Some of us lessees had to decide in 2018 whether to pay the first of these bills and then sue Westsea for recovery, or refuse to pay and let Westsea sue us; we chose the latter. Here is my letter to Westsea of 14 July 2018 (opens a new tab): Ltr to WS re not paying legal costs .
Of course, among others, Mr. Trenchard refused to pay, and wrote the company a very clear letter that you can read here (‘opens new tab): July 16 2018 letter to WS re refusal to pay litigation costs . He also applied to the courts for an injunction, as these crushing costs were forcing some lessees out of their modest apartment homes. In support of that application numerous Orchard House lessees provided affidavits documenting the financial and emotional impacts of Westsea’s litigation-expenses billings. But facing court delays that would likely make an injunction too late to matter, Trenchard stopped that effort. Although never presented in court, the injunction application addresses these issues, so it’s available here (‘opens a new tab): June 29 2018 Application for injunction .
In October of 2018 Westsea’s “petition action” lawsuit for us not having paid its litigation expenses was served on 22 suite lessees. The company amended the Petition in January of 2021, which version can be read here (opens a new tab): Amended Petition to the Court filed Jan 13 2021 . The failure by some lessees to pay was inadvertent while a few others naturally feared losing their suite, so some of the 22 were excused from the lawsuit in exchange for a demanded fee of $2,000 each to the company for its costs to pursue them plus the missed “deficit” payments. Brave lessees of 13 suites each put up cash to jointly hire a lawyer, while Mr. Trenchard is self-represented. Our lawyer-prepared submission of “Response” to Westsea’s legal action can be read here (opens new tab): Response to Petition . This Response will be updated to address new arguments made in the company’s amended Petition. Mr. Trenchard’s arguments go beyond what our lawyer put forward, so his Response as amended and filed in March, 2021 is here (opens a new tab): Amended Response to Petition Filed March 3 2021 .
Two of our group have died since this started in 2018, while two other lessees faced unbearable financial pressure, so have bought their way out, although likely at a cost far higher than $2,000, which price they are not permitted to disclose. The 10 suite lessees who remain are committed to the legal process to have this question finally decided.
Orchard House lessees who are not involved in this action—and lessees in other leasehold buildings in Victoria and the Lower Mainland—likely understand that the pending interpretation by the court of the lease on this is also vital for them; we hope and expect to set a legal precedent that will effectively prohibit all leasehold landlords in B.C. from billing lessees the landlord’s litigation expenses in the future. You may want to help us with our legal costs via our GoFundMe page (opens new tab): GoFundMe to raise funds to oppose Westsea. .
Madam Justice J. Power has been assigned to manage our case planning and to be the trial judge (the correct term for a Petition suit is “hearing”, as opposed to “trial”, as it involves no witnesses or cross examination). This justice is familiar with residential leaseholds in part because in August of 2017 she refused Westsea’s application to dismiss Hugh Trenchard’s suit disputing Westsea’s right to charge him a portion of $5.6 million for new Orchard House windows. Justice Power awarded costs to Mr. Trenchard against Westsea in that matter, and we have to suspect that this expense for Westsea was then billed back to him among all lessees; this is legal?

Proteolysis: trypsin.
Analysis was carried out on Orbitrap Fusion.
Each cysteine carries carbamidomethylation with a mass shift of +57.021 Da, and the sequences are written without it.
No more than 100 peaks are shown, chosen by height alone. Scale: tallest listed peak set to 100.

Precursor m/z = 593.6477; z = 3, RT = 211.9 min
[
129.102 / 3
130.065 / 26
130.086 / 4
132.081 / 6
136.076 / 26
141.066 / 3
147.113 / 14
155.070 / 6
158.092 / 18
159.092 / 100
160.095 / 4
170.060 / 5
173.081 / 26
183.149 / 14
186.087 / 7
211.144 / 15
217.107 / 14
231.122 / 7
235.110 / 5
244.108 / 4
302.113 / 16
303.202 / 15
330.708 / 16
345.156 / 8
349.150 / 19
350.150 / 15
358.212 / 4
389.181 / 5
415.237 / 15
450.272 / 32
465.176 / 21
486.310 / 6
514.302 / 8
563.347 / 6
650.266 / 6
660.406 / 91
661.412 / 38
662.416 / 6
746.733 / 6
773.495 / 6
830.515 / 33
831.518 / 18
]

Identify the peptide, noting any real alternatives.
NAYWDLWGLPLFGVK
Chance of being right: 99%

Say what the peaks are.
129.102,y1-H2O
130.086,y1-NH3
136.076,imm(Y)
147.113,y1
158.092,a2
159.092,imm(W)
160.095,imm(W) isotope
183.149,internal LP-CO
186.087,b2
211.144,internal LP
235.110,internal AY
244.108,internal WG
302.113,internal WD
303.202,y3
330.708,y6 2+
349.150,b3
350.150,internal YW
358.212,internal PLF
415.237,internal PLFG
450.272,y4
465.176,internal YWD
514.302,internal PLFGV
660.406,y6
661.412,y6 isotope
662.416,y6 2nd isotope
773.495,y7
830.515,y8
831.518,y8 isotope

At a case-planning conference 23 September 2019 at the Victoria courthouse Justice Power had decided that to avoid overlapping issues our case should only proceed after the Court of Appeal ruling on Mr. Trenchard’s suit regarding the windows expense. With that case settled our case can proceed.
In a second case-planning conference held by telephone on April 16, 2021 Justice Power expressed concern for the stress and costs imposed on the sued lessees by this drawn-out process. She ordered Westsea and its lawyers to disclose to lessees information about its billings, ordered that Westsea make an offer to settle to all lessee respondents to the suit, and that the parties offer dates to deal with the issues.
Westsea claimed that solicitor-client privilege protects it from having to disclose to lessees or to the court more than bare-bones information about its billings to litigate the windows-cost issue and similar costs related to an earlier action seeking disclosure that Trenchard had commenced. Westsea is asking for a two-day hearing to argue its position on this. We respondents naturally want to know why we were billed hundreds of thousand dollars of other “legal” expenses over those years, whether they were for litigation other than the windows-cost issue or the earlier litigation–there was none that we know of–or what other legal expenses could stem from a simple leasehold/rental building.
Suit respondent Hugh Trenchard argues that Westsea should disclose details of its legal costs billed to lessees for 2014, ’15 and ’16 when he had sought disclosure about the then-pending windows project, which information Westsea eventually agreed to provide. Trenchard points out that Westsea was ordered to pay costs to him in one application, which expense the company may have billed back to him and other lessees, so the details of billings for hearings within the various cases from 2014 on should be before the court.
A third case-planning session took place on 28 June 2021, at which Justice Power ordered Westsea’s lawyers to provide further disclosure to lessee respondents by the fall, at which time yet another conference will be held. The hearing itself will likely take place late in 2022. A court slot can be hard to find, as the company’s lawyers want 15 days of court time, although respondents believe that five or seven days would suffice. It appears that time and its cost are no object when a company can recover the expense from its tenants; you can see why we are asking the courts to rule that the Orchard House lease does not, in fact, permit this.
A side note: Among all other Orchard House lessees not sued by Westsea on this issue, one took another route. Our neighbour lessee Kathleen Walker paid Westsea’s litigation-expenses billings and then filed a claim with the Civil Resolution Tribunal in June of 2020, which can be read here (opens a new browser tab): Kay’s CRT filing . It’s a place-holder claim that may well be settled on the same basis as the eventual ruling by Justice Power at the superior-court level. Although Westsea’s lawyer argued that the CRT has no jurisdiction and that her claim should be rejected, the CRT has decided it will hold her claim in abeyance until higher courts rule.